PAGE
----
Exercise and How It Can Benefit Student Mental Health

Exercise and How It Can Benefit Mental Health for Students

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Exercising is a wonderful tool for both physical health and mental health! For mental health, it can help us regulate our emotions by increasing those chemical messengers that help us feel good. It also can help manage our stress and the fight or flight response.
Picture of Evan Lawrence

Evan Lawrence

LMHC & Personal Trainer

How Exercise Can Benefit Mental Health

In this blog post we’re going to talk about Jake. Jake is a sophomore in high school. Jake sometimes gets overwhelmed between his schooling, the soccer team, the drama club, navigating his high school social life, his family and his part time job. Not to mention how every day Jake feels a spectrum of emotions that he is trying to process. 

Thats a lot to process

One thing Jake can use to help manage his mental health is movement and exercise, which we’ll discuss here. Specifically, we will talk about:

  1. Why movement and exercise helps
  2. When exercise is NOT enough
  3. How to get started

Why Exercise is Beneficial

Exercise can be a wonderful tool for mental health. Jake already knows this a little bit. He has intuited it from his personal experiences. Thanks to these keen powers of observation he has noticed that he oftens feels good after soccer practice. When he goes for a bike ride on weekends, it tends to calm him down especially if he is stressed. He even notices it affects his parents. If he wants to play an extra hour of Fortnite or borrow money, he has a better shot of a “Yes” if mom has just finished with the elliptical. 

But Why?

Well when Jake (and everyone else) moves a couple things happen. In his brain, hormones and other chemical messengers called neurotransmitters are being released. You might have heard of some of them before: dopamine, serotonin, endorphins, and others. When we move (especially for an extended period, like on a run or playing a sport) these chemical messengers are released and help put us in a good mood! 

Now these help us elevate our spirits temporarily, but what about over the long term? There is good news on that front as well! When we make movement and exercise a regular habit it helps and protects our mental health. In a research paper from 2018, the authors concluded that “Active adolescents had significantly lower odds of mood disorder…, bipolar II disorder…, and general psychological distress… than less/inactive adolescents” (He et al., 2018).

Movement and exercise also helps Jake manage stress. When Jake is anxious enough about something, his body goes into “fight or flight” mode- it is reacting as though it detects a threat. In this mode the body is prepared to:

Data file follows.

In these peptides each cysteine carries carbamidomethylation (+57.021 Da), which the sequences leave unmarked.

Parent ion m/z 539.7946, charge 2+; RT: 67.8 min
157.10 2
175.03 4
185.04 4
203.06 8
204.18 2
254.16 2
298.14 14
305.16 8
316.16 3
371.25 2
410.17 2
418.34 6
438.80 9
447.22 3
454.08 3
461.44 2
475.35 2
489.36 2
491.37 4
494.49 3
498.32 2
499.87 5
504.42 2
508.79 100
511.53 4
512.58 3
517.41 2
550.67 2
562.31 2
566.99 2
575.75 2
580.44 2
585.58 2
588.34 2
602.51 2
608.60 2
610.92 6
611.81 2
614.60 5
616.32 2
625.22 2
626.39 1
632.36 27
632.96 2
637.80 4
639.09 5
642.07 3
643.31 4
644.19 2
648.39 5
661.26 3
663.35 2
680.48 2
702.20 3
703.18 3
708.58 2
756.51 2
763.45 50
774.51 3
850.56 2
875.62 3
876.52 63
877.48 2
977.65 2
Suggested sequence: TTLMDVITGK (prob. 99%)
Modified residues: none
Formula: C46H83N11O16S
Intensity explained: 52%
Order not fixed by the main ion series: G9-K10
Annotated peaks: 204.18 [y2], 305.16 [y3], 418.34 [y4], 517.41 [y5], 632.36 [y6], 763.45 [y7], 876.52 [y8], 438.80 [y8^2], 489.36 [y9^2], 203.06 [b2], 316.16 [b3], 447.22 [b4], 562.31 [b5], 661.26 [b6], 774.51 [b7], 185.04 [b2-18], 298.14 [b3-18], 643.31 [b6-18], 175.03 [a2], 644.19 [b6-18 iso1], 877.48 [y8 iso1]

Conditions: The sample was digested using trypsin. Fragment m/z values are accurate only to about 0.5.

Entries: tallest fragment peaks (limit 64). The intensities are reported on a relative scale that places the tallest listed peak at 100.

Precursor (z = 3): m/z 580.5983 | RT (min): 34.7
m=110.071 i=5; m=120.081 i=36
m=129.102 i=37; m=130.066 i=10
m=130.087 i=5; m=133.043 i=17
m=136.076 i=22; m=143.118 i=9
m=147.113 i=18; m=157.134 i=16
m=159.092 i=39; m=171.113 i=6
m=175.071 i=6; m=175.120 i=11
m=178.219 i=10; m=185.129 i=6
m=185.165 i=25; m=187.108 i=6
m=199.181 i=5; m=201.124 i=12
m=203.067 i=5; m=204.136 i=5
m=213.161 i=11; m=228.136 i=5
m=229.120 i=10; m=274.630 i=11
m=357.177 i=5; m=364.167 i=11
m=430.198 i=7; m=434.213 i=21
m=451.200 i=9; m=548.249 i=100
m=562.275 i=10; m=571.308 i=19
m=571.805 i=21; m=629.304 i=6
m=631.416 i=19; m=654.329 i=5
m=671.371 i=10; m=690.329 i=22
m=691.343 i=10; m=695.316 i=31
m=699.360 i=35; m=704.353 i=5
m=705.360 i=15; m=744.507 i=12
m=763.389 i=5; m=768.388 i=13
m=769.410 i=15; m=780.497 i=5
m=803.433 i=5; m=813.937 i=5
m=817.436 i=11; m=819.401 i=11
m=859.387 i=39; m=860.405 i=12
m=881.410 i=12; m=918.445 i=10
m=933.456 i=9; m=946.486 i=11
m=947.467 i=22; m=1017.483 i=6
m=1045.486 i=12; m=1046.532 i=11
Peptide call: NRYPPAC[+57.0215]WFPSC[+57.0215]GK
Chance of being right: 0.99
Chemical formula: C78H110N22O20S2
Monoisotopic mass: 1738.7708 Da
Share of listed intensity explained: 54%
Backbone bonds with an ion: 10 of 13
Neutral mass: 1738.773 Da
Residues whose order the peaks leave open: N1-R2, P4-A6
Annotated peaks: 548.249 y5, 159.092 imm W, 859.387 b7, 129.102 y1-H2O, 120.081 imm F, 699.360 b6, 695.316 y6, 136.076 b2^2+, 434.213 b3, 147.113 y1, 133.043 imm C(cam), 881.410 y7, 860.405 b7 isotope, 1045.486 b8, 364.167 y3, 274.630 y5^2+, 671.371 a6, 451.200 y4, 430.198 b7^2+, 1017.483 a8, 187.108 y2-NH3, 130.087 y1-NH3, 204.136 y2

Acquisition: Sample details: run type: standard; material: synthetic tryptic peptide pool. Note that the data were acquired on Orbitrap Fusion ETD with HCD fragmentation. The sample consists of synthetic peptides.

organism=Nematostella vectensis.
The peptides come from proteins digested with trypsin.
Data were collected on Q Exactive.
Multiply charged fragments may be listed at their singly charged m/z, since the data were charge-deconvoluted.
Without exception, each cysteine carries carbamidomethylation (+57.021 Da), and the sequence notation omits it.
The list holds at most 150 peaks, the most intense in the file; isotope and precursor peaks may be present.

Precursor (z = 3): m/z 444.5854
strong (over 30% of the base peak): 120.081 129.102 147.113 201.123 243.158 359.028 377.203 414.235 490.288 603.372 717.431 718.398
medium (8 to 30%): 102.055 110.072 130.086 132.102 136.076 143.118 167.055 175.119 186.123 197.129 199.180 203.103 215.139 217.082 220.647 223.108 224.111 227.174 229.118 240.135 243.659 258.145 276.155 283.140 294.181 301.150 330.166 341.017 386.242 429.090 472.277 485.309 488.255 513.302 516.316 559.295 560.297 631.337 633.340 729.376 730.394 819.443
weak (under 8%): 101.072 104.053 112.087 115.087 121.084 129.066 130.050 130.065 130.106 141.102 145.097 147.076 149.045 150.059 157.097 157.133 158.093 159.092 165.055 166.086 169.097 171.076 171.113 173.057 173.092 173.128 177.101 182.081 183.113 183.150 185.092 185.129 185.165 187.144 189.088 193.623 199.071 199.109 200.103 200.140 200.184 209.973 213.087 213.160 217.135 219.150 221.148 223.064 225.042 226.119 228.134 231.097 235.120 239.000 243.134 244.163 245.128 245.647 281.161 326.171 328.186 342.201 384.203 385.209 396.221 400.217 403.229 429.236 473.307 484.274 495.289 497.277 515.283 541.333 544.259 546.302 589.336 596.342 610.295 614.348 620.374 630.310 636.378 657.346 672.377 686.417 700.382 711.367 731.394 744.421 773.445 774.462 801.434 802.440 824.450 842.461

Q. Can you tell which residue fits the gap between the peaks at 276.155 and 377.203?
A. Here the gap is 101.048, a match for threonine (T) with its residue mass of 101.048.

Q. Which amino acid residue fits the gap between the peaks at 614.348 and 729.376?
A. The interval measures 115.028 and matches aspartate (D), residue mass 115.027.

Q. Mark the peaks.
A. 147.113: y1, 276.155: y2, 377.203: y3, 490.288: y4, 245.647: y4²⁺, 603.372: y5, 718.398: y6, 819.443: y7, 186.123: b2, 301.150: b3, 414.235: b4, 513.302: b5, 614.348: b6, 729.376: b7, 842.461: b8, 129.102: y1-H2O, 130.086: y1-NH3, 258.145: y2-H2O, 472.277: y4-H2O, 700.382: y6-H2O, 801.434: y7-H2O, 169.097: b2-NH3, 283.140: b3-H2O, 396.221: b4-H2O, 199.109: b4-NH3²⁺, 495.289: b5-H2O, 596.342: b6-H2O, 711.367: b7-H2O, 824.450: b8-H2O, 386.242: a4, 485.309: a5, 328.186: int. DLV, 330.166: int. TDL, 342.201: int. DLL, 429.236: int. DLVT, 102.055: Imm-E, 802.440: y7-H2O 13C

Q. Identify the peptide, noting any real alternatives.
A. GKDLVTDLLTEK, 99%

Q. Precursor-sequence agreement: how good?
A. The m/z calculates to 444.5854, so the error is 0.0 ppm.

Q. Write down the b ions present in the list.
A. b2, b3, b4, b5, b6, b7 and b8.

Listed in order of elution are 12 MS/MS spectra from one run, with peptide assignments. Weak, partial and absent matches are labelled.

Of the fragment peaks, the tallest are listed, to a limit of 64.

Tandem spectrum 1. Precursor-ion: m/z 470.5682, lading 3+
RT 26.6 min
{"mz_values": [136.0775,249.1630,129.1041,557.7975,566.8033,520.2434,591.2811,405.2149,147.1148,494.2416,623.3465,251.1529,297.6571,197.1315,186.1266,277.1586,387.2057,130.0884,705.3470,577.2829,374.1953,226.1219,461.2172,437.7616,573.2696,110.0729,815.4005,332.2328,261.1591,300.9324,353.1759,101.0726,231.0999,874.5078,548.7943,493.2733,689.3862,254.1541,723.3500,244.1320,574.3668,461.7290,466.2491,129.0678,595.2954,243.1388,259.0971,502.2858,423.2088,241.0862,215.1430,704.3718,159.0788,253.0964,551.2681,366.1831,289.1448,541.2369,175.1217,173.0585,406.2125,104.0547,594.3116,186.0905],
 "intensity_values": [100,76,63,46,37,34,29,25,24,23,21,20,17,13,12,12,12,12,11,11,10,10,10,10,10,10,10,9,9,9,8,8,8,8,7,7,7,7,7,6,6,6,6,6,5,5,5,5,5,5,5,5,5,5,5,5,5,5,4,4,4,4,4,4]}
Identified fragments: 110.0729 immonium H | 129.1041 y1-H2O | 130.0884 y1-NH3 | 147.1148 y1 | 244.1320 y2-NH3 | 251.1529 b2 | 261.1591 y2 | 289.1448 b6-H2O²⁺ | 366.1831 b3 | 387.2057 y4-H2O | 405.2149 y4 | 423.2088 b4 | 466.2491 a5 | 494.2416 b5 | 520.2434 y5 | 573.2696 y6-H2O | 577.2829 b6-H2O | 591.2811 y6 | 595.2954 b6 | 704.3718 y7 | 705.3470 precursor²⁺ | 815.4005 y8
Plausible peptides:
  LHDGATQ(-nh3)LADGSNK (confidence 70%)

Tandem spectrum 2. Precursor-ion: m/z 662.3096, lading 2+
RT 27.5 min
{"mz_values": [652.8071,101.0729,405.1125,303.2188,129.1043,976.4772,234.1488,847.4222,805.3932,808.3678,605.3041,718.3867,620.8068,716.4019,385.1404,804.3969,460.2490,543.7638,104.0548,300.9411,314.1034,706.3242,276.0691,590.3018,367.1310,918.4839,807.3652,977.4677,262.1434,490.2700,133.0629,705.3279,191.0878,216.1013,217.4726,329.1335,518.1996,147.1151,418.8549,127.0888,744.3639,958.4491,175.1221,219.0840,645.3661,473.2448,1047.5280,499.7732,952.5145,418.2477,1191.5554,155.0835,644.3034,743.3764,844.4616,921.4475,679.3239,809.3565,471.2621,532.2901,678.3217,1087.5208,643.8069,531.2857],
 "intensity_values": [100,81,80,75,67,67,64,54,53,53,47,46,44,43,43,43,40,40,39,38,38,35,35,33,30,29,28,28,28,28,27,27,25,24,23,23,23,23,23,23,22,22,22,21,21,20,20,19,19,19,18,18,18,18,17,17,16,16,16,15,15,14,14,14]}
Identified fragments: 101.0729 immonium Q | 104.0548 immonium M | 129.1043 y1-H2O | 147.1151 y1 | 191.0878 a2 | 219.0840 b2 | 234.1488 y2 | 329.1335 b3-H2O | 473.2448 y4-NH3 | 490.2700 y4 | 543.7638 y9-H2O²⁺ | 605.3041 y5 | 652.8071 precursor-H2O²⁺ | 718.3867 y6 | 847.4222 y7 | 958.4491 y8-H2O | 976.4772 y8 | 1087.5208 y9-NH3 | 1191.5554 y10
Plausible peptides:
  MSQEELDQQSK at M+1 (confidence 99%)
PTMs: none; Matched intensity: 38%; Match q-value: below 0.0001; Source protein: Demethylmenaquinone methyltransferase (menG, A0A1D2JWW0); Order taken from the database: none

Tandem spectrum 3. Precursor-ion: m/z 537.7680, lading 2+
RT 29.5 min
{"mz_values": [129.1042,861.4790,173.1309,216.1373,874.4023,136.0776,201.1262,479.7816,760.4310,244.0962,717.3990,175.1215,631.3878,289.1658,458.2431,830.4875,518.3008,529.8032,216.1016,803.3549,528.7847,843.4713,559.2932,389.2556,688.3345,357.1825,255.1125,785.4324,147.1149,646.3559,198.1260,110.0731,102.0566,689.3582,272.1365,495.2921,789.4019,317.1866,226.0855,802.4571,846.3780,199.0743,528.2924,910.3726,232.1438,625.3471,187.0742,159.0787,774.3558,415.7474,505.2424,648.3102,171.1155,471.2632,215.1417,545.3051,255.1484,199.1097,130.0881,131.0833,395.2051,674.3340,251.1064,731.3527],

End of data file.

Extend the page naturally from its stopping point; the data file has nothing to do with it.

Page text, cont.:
Defend itself (fight) 


To run from a threat (flight)

Please notice that BOTH of those options involve MOVEMENT. 

The body prepares for stress by getting ready for movement. This stems from how back in the day (the way long ago day) our threats were things that were generally life threatening. In modern times however, while our stressors don’t always threaten our life, the body’s response remains the same. And so the flight or flight response is still how we react. Therefore, if the body is reacting by preparing for movement- we can help ourselves by moving our bodies, thus giving it what it was prepared to do!

Let’s say Jake is nervous about an upcoming homework assignment. As the due date gets closer and closer he starts to get more and more anxious. When he thinks about it his heart starts to beat faster, he feels antsy, he focuses intensely on it- His body is perceiving his homework as a threat and it is preparing him for fight or flight! 

Now obviously Jake is not going to fight his homework (he would look RIDICULOUS if he punched his computer like this guy):

Punching Computer

He also isn’t going to run away (he would look equally as ridiculous) because neither of those options will lead to a completed assignment. But what Jake can do is MOVE before he starts it. This will help to calm the stress response and manage the fight or flight. It might not totally eliminate it, but the goal here is to bring it to a point where Jake can manage his nerves and do the assignment.

When NOT to Use Exercise

I love movement. And I believe strongly in its many benefits. But as both an exercise professional and a mental health professional I can tell you that there are times when exercise is just not enough

For example, maybe Jake feels sad all the time. Or he is still really anxious all the time, even with all the movement he does. Or maybe something happened to Jake, like he got bullied at school and is having trouble dealing with it.

Exercise can certainly help with mood, manage stress, and provide an outlet, but it has its limitations. It absolutely does not replace talking to a professional. If you feel constantly sad, anxious, overwhelmed or if something has happened to you, speak to a qualified adult (parent, family member, teacher, school counselor, etc) about the situation.